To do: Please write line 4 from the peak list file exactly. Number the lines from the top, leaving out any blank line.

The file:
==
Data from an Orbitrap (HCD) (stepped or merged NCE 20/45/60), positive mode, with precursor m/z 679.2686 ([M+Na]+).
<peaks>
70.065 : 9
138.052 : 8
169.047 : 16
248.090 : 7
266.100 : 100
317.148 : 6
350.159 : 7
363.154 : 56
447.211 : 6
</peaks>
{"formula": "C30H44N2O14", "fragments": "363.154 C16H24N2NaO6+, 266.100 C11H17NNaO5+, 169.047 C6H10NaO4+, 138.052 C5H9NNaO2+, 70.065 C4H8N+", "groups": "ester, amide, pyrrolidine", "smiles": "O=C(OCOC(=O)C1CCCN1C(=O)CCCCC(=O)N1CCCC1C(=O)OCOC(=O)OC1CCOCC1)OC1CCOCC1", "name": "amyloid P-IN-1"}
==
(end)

138.052 : 8